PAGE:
Education

McCormick Will Seek Legislation To Lower School Age

Aug 28, 2017

State superintendent Jennifer McCormick will push to make Hoosier children start attending school at a younger age in the upcoming General Assembly session.

She wants to lower the compulsory school age from 7- to 6-years-old.

It’s an effort that has stalled in the past even as Indiana is one of 16 states with a compulsory school age of 7 or older.

Indiana’s Republican majorities have not favored reducing the compulsory age or making kindergarten mandatory.

State Superintendent Jennifer McCormick called for more accountability on charter schools and private schools using taxpayer-funded vouchers during a forum Saturday.

The first-term Republican schools chief says her department is “pushing back” against the state’s free-market style of school choice that lawmakers began approving in 2009. McCormick wants all schools receiving tax dollars to face the same academic and financial scrutiny as traditional public schools.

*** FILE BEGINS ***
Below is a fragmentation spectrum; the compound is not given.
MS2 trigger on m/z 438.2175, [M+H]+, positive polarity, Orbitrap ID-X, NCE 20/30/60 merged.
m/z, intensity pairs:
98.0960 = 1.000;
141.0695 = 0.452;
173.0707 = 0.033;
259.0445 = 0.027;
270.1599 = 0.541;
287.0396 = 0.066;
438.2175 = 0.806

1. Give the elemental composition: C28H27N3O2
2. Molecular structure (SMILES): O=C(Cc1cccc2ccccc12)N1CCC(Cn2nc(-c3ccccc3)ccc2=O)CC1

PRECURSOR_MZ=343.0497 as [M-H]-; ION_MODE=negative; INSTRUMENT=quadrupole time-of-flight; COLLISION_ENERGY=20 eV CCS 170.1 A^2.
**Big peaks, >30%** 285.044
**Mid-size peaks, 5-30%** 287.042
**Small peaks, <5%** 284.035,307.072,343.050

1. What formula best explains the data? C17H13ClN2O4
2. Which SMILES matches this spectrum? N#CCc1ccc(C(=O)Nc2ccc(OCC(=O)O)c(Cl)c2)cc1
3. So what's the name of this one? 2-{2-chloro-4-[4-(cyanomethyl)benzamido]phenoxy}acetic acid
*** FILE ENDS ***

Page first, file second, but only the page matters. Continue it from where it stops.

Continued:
State Superintendent Jennifer McCormick and two of her predecessors from both political parties will come together Saturday for a public forum on education.

The panel discussion Saturday in Indianapolis tackles a broad topic: “the future of Indiana public education in an era of privatization, declining budgets and increasing expectations”

State Superintendent Jennifer McCormick will be joined by Glenda Ritz and Suellen Reed.

Discussion continues on how to overhaul high school graduation requirements to better prepare students for workforce and college.

A 2017 state law calls for rethinking different ways students can prove they are ready to graduate instead of the traditional end-of-course exams required to earn a diploma.

The Indiana Department of Education offered schoolchildren around the state an opportunity to view Monday’s solar eclipse through an instructional live stream.

The department partnered with an Indianapolis-area school district to provide a safe alternative to viewing the eclipse.

In Christy Overton’s fourth grade class on the west side of Indianapolis, the students are getting personalized instruction from their scientist in residence, Rick Crosslin.

Pages